5) Then stop remembering: )

6) And find another quote character:

Next, we supply this pattern to the Select-String cmdlet. We use the AllMatches parameter to get all of the results:

$result = $htmlContent | Select-String -Pattern $pattern -AllMatches

Here’s what one result looks like:

PS > $result.Matches[0]


Groups   : {<a href=”″, mhthomas42}

Success  : True

Captures : {<a href=”″}

Index    : 28613

Length   : 43

Value    : <a href=

In Regular Expressions the text inside parenthesis are called groups, so Windows PowerShell exposes their values in the Groups property. Groups[0]represents everything that was matched, while Groups[1]and on represent any groups that we defined. We can dig into the groups to find the information we need:

PS > $result.Matches[0].Groups[1]

Success  : True

Captures : {mhthomas42}

Index    : 28645

Length   : 10

Value    : mhthomas42

Success! Now, we weren’t just interested in one user name, let’s call our good friend Foreach-Object to process them all, and then spend the rest of the day gloating:

$usernames = $result.Matches | Foreach-Object { $_.Groups[1].Value }

PS > $usernames







Oh no! We’ve got a bug! Somehow, we left in somebody’s user name. Let’s take a look at the content itself:

<span id=”ctl00_ContentPlaceHolder1_DataList1_ctl01_Label1″><font size=”3″>Aaron Nelson <a href=”” cl…

It turns out that we aren’t to blame…we’ve just got dirty data!

Although we could get “smarter” with our Regular Expression, it’s usually more trouble than it’s worth. Taking a second pass on the data is often easier, so let’s take that approach. We can go through the user names again, this time using Windows PowerShell’s Replace operator to remove anything up to (and including) the slash:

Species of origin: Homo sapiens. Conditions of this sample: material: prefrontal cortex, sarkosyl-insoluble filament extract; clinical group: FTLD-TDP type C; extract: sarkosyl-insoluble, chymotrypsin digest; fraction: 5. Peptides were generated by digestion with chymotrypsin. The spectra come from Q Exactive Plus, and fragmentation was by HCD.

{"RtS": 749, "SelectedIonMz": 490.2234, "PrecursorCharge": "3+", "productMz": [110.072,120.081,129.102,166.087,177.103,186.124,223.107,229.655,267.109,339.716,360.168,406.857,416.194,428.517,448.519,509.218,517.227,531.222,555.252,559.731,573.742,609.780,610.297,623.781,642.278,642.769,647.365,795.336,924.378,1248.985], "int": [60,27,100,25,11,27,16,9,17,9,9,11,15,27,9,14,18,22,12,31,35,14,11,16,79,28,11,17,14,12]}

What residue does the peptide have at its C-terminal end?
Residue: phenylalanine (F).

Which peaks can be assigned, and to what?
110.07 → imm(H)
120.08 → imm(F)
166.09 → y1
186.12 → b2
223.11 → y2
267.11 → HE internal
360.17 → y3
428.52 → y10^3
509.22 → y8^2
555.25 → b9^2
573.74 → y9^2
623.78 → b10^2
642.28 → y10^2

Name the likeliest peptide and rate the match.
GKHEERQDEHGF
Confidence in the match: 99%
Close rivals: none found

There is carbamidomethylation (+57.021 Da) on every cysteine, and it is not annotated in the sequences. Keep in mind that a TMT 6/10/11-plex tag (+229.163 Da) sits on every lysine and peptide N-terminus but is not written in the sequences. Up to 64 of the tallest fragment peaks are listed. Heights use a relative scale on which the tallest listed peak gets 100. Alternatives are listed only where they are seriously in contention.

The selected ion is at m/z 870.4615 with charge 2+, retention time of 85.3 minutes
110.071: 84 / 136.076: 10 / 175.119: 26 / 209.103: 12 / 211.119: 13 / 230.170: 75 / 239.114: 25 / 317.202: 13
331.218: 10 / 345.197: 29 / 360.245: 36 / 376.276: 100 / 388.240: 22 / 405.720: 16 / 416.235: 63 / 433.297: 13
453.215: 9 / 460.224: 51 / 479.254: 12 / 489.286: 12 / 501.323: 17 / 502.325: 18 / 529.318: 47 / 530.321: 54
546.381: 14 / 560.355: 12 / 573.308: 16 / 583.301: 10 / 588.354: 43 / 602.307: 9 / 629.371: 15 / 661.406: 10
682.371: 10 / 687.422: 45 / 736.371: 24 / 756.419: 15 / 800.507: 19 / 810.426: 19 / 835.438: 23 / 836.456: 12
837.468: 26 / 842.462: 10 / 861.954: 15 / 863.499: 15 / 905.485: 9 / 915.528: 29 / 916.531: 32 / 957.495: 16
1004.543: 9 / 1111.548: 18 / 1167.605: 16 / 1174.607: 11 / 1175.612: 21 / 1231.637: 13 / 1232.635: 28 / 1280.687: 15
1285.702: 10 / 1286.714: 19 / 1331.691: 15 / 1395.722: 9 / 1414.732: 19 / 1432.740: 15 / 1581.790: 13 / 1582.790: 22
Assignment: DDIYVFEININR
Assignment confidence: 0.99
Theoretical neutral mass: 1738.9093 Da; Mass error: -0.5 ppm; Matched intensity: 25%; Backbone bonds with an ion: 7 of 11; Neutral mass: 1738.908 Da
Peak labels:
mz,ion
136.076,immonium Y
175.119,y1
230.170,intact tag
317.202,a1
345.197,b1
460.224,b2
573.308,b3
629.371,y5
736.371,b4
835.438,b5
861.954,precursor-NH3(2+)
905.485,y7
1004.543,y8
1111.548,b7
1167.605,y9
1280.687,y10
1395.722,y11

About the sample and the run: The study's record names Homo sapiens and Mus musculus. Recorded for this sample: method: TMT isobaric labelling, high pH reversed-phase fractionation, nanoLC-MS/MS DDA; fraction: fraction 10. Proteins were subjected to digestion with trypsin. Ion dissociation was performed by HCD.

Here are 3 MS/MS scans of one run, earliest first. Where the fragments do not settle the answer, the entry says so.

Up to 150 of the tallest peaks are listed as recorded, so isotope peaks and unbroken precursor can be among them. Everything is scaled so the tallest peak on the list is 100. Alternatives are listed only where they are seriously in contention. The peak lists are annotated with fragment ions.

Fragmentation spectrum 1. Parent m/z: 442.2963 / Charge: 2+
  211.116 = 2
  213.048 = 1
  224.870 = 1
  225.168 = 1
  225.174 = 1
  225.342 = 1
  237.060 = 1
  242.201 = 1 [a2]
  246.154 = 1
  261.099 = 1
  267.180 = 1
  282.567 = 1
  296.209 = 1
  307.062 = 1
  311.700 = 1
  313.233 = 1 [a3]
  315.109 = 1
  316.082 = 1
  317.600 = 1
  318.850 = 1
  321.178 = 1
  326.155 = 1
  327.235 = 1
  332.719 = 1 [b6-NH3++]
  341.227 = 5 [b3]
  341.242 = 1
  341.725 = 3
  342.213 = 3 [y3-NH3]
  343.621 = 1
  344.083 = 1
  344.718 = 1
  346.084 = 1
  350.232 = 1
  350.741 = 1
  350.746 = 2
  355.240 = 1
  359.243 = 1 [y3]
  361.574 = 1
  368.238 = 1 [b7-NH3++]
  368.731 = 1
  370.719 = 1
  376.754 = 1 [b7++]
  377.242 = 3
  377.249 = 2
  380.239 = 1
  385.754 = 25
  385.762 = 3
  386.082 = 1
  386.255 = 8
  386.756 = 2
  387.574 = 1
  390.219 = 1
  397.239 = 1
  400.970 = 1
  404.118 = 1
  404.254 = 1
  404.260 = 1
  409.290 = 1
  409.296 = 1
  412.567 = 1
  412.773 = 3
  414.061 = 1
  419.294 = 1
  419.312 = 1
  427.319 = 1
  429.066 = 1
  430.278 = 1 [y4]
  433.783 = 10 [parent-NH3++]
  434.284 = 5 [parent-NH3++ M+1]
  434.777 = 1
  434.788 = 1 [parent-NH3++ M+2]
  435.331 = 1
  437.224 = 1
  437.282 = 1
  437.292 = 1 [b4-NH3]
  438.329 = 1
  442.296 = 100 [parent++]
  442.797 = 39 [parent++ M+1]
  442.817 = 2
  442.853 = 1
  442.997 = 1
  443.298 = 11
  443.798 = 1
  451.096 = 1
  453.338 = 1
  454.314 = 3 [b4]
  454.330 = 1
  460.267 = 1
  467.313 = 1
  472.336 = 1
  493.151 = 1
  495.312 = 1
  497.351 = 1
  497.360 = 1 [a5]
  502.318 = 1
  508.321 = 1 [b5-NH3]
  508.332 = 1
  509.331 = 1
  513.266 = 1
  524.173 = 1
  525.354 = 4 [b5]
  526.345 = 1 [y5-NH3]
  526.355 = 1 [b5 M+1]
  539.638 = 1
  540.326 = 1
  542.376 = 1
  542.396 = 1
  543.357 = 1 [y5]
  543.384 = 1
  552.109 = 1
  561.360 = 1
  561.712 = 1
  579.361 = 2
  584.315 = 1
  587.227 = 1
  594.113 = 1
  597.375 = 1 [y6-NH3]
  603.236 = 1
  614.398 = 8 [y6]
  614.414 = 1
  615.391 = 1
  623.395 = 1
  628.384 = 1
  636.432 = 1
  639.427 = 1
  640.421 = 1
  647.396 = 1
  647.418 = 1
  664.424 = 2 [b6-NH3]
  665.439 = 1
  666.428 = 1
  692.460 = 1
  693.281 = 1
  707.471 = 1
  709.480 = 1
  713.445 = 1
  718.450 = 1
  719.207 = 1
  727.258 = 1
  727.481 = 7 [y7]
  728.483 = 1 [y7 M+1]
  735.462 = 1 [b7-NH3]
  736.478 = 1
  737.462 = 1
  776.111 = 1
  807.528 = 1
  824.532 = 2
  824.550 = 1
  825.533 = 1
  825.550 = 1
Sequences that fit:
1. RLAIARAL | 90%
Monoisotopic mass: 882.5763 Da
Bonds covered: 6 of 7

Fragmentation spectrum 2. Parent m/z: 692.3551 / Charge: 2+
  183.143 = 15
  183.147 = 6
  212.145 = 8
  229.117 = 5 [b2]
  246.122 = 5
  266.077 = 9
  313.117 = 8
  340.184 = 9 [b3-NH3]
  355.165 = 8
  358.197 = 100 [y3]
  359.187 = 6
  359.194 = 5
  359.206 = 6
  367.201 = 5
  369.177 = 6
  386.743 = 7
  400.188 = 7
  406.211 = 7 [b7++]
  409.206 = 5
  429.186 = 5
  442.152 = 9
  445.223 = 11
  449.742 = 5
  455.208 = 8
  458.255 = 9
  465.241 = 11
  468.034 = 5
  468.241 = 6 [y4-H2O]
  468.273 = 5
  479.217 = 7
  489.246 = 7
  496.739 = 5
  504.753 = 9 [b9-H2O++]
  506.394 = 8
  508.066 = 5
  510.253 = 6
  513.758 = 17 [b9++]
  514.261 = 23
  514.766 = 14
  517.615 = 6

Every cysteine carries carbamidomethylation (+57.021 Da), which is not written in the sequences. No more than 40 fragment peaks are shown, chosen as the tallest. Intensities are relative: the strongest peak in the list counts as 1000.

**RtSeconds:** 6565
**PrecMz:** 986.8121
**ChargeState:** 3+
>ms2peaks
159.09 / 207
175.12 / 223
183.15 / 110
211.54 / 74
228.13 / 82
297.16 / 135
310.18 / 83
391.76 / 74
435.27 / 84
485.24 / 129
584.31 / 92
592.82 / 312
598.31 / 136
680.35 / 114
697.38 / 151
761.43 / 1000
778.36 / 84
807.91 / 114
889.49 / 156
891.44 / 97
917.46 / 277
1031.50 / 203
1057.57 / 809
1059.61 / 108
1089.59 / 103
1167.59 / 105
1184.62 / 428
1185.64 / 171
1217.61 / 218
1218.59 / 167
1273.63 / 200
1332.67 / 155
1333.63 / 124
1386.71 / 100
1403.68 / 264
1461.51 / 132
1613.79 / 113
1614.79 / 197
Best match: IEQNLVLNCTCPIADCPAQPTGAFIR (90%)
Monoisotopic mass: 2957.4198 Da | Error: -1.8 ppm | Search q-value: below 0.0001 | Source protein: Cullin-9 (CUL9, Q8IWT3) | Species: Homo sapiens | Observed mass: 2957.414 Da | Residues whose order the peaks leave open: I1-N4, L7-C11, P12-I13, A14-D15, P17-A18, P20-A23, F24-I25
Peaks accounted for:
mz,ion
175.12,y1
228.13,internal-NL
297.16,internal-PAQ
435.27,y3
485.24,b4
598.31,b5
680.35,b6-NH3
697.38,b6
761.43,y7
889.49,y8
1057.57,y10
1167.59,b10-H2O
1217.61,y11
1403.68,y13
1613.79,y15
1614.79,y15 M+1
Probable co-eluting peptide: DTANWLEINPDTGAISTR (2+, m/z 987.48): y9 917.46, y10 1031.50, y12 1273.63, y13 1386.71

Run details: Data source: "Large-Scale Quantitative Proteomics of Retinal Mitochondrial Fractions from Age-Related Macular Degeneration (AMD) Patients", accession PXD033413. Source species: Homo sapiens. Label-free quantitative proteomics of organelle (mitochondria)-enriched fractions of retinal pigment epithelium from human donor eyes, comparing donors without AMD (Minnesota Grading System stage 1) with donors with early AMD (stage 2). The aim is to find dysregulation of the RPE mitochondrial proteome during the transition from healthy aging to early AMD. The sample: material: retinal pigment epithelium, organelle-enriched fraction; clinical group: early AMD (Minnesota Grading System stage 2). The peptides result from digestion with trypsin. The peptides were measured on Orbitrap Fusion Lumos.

$usernames -replace “.*/(.*)”,‘$1’

The Replace operator has two parts on the right-hand side: the Regular Expression to find, and the content to replace it with.

Converting that to English, we have:

1) Find a bunch of text: .*

2) Followed by a slash: /

3) Then start remembering stuff: (

4) Find a bunch of text: .*

5) And then stop remembering stuff: )

For the replacement portion, ‘$1’ means “the text that was captured in Group #1.” As with the Select-String example, Group #1 is the text that was matched inside of parenthesis. Putting this in single quotes is important. Like other strings, Windows PowerShell will think that “$1” means a Windows PowerShell variable if you use double quotes.

Although there are simpler ways to do this replacement, that wouldn’t give us an excuse to talk about capture group references, now would it?

When we put this all into a script, we’ve got a powerful little web scraper!


## Retrieves the list of Twitter usernames from

    ## The web page holding the twitter usernames
    [URI] $Uri = “”

## Download the file
$wc = New-Object System.Net.WebClient
$htmlContent = $wc.DownloadString($uri)

## Find all hyperlinks that are of the form:<username>
$pattern = ‘<a href=”[^”]*)”‘
$result = $htmlContent | Select-String -Pattern $pattern -AllMatches
$usernames = $result.Matches | Foreach-Object { $_.Groups[1].Value }

## Dirty data! Welcome to the internet!
## Some of the URLs are incorrect, such as
## If a username has a slash in it, just take everything after it.
$usernames -replace “.*/(.*)”,‘$1’


You can also find Lee’s script at the Script Repository.

Thank you, Lee.

I invite you to follow me on Twitter and Facebook. If you have any questions, send email to me at, or post your questions on the Official Scripting Guys Forum. See you tomorrow. Until then, peace.

Ed Wilson, Microsoft Scripting Guy